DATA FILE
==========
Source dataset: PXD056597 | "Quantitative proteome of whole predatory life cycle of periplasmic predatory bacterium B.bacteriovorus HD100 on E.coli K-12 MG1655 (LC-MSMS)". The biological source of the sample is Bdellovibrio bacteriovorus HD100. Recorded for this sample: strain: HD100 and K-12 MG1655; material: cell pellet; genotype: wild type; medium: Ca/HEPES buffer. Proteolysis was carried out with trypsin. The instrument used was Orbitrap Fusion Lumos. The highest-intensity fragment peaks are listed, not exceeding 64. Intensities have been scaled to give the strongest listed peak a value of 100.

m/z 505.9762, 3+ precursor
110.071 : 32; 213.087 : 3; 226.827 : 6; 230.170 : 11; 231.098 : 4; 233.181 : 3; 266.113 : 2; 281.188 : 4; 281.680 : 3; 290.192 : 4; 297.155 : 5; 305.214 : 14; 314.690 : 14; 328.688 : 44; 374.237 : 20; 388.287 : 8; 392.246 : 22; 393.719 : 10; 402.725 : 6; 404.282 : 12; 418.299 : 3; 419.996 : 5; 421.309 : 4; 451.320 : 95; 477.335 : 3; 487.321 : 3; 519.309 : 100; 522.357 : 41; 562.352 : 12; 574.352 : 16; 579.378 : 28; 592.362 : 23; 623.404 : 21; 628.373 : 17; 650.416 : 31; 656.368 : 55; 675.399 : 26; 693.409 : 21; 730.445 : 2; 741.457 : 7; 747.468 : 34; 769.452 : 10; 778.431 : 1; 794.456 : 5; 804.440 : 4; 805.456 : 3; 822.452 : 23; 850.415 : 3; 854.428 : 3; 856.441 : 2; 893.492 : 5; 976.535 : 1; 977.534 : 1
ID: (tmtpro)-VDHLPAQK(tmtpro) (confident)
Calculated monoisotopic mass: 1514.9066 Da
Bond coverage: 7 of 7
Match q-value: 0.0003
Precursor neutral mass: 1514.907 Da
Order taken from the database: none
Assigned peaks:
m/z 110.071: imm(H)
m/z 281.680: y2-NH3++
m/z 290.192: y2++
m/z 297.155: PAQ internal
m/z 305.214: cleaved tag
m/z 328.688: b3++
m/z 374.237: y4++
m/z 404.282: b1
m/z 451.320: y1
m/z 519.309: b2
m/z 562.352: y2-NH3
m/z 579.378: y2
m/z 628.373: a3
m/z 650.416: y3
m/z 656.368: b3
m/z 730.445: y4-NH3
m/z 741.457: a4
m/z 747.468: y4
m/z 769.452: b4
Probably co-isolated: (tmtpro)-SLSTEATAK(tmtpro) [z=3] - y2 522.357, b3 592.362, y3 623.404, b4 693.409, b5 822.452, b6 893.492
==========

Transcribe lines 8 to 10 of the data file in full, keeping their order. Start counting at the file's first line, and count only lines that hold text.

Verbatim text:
Precursor neutral mass: 1514.907 Da
Order taken from the database: none
Assigned peaks: